Colorado Focus Issue 2 – Our growing (up) millennials

Colorado’s population is increasingly dominated by the 24- to 34-year-old age group. In this series, where we are looking at what we can learn from Colorado’s 10-year transition from a reliably red to a solidly blue state, today’s issue looks at the role of this age group. If you aren’t yet as obsessed as we at Adamantine are with the topic of millennials and their role in the future of oil and gas, look back at our Millennial installment.

Both of these things are true:

  • The growing political, economic, and social significance of millennials — increasingly liberal and concerned about oil and gas — has been on display in Colorado in the last 10 years.
  • The only successful path forward for oil and gas companies is to embrace and engage millennials.

The situation

Not surprising to anyone who lives in a growing urban area in Colorado, the 25- to 34-year-old age group is the state’s fastest growing cohort. As shown in the figure below, the growth of this age group in the last ten years has been steep. At the same time, my own age group, 45 to 55, is shrinking.  

As we discussed in the Millennial installment, this generation is poised to dominate other generations across the U.S. in sheer numbers, political relevancy, and purchasing power. For what we can learn from Colorado, we are interested in how millennials behave politically. (As a refresher, millennials are the generation born between 1981 and 1996; they are between ages 23 and 38.)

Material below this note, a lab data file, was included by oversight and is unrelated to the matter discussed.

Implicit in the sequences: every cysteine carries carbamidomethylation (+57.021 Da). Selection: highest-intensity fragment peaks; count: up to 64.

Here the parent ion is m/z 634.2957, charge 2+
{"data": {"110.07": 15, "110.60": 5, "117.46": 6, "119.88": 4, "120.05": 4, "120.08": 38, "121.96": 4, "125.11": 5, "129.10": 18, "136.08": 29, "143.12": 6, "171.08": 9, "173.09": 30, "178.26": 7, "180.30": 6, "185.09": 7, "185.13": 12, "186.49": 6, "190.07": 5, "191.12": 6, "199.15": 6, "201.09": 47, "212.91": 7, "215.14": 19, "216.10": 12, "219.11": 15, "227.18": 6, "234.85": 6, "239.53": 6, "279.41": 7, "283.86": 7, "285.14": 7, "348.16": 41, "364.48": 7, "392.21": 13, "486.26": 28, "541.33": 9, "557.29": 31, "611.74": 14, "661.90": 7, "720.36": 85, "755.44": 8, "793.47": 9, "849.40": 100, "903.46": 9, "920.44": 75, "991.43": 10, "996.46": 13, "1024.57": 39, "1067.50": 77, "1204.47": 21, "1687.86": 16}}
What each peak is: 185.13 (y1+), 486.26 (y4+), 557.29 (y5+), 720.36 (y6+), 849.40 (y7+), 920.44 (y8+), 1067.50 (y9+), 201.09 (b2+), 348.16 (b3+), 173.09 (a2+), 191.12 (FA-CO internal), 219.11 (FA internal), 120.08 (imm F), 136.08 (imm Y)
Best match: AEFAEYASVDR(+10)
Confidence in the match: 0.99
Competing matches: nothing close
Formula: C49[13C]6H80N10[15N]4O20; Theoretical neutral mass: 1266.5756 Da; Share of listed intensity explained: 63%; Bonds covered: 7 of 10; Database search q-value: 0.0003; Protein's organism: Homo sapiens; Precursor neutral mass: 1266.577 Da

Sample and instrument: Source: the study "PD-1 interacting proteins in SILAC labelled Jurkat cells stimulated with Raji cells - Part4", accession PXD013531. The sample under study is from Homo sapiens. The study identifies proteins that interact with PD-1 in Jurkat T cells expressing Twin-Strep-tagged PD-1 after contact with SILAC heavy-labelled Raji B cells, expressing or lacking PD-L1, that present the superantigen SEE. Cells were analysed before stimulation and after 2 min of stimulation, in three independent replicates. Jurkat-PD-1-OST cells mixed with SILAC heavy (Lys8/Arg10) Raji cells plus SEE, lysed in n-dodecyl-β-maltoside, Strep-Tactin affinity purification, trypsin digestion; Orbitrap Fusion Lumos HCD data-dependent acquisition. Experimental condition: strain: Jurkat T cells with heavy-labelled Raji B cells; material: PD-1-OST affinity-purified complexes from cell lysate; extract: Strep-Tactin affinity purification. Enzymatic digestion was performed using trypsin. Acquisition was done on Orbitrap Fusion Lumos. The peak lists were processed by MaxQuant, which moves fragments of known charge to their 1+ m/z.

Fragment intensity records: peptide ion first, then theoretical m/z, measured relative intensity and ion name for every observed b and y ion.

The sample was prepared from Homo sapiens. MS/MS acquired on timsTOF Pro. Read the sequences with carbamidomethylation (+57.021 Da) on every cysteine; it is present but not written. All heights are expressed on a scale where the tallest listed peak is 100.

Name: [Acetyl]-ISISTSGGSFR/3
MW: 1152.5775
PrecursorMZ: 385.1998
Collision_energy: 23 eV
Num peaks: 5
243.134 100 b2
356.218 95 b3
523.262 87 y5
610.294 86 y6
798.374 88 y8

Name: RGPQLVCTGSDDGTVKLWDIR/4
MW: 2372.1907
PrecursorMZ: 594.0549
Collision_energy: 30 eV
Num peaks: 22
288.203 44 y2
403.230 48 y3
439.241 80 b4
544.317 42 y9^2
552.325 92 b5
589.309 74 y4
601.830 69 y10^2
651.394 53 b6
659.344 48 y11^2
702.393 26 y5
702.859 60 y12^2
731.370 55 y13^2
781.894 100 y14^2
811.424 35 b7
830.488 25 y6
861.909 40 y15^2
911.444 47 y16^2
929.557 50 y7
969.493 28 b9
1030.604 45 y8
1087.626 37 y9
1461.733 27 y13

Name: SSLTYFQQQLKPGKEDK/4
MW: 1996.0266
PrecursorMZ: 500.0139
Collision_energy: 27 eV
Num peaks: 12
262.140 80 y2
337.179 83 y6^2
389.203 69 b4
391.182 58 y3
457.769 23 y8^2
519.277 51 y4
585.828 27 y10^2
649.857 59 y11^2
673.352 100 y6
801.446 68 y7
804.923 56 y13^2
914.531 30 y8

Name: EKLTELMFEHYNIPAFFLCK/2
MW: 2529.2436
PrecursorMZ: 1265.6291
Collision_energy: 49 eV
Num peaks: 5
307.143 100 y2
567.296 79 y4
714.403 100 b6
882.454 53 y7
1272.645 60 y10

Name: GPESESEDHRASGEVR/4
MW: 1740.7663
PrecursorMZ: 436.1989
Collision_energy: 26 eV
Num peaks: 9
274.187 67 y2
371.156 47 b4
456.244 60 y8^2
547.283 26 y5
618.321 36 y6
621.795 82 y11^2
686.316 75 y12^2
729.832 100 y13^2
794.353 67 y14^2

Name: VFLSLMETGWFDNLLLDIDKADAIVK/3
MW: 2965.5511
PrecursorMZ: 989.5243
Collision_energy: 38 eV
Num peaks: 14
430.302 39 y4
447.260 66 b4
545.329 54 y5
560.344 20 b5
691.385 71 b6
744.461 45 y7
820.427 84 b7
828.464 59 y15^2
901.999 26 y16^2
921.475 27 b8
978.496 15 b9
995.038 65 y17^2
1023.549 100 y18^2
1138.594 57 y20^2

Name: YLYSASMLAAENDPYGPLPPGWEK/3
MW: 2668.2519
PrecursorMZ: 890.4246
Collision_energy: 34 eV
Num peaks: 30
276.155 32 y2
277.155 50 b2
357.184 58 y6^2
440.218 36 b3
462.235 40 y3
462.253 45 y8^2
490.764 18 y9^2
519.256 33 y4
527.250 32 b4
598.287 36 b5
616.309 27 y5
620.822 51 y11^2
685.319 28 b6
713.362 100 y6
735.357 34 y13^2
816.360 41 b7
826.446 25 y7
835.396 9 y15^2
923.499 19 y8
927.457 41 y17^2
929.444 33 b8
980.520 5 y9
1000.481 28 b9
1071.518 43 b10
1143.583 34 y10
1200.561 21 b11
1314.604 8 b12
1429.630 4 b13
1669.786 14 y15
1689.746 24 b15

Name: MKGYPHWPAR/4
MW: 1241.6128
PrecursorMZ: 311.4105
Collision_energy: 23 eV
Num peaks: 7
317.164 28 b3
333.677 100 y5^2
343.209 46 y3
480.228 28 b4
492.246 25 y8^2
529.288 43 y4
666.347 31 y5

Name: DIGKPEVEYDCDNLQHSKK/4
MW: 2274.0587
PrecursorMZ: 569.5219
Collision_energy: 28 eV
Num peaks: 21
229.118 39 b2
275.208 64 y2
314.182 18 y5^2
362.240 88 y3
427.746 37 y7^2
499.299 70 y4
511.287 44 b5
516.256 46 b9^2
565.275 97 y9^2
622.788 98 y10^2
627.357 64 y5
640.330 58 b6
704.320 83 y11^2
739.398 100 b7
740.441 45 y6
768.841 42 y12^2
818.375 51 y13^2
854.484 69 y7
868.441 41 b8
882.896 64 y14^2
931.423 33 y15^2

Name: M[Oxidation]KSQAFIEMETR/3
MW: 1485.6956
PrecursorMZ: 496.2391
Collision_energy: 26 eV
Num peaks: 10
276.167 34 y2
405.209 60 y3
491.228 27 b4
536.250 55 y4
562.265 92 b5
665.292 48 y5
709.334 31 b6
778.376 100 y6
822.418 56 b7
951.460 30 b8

Younger generations are expected to lean liberal, but it’s worth noting how dramatically millennials are leaning Democratic. 

In 2017, 59% of millennial-registered voters identified as “Democrat” or “leaning Democrat,” compared to 48% of Boomers and Generation X.  You can see the millennial trend in the figure below from Pew.

Of course, there are a significant number of conservative millennials; however, even when conservative, millennials demonstrate more concern over climate and less support for oil and gas than other generations, as shown in the figure below. Take a particular look at these numbers: 59% of millennials identifying as Republican believe climate change is having some effect on the U.S. and less than half (47%) are in favor of expanding fracking. 

It matters because:

Colorado’s growing millennial population may be relocating to your operating area if our housing prices continue to rise. Whether or not they do, your local millennials are a force to be both reckoned with externally and leveraged internally.

The critical mistakes companies are making:

Thinking about millennials the same way all of us non-millennials did 10 years ago. 

Seize the day.   Successful companies will: 

  • Respect them. You will find millennials in elected office, holding key policy positions, and leading community organizations. They are discerning, intelligent, and engaged. They are also in your company!
  • Meet them on their turf. We must meet millennial stakeholders on their terms and in their terminology. We have the opportunity to ask questions and listen carefully about how and where they gather information and whom they trust. As a result, your company may want to move some communications to online community platforms and create frequently asked question (FAQ) documents that target their interests and concerns.
  • Activate the millennials on your team. You can engage your company’s millennials  to create your strategy. Fortunately, the oil and gas industry has its own vibrant, diverse, engaged, and passionate millennials. Work with them on your front-line engagement and to develop your outreach strategy.

We will continue looking at what North America can learn from Colorado’s pendulum swing against the oil and gas industry. If your experience was different than ours, we want to hear about it — reach out.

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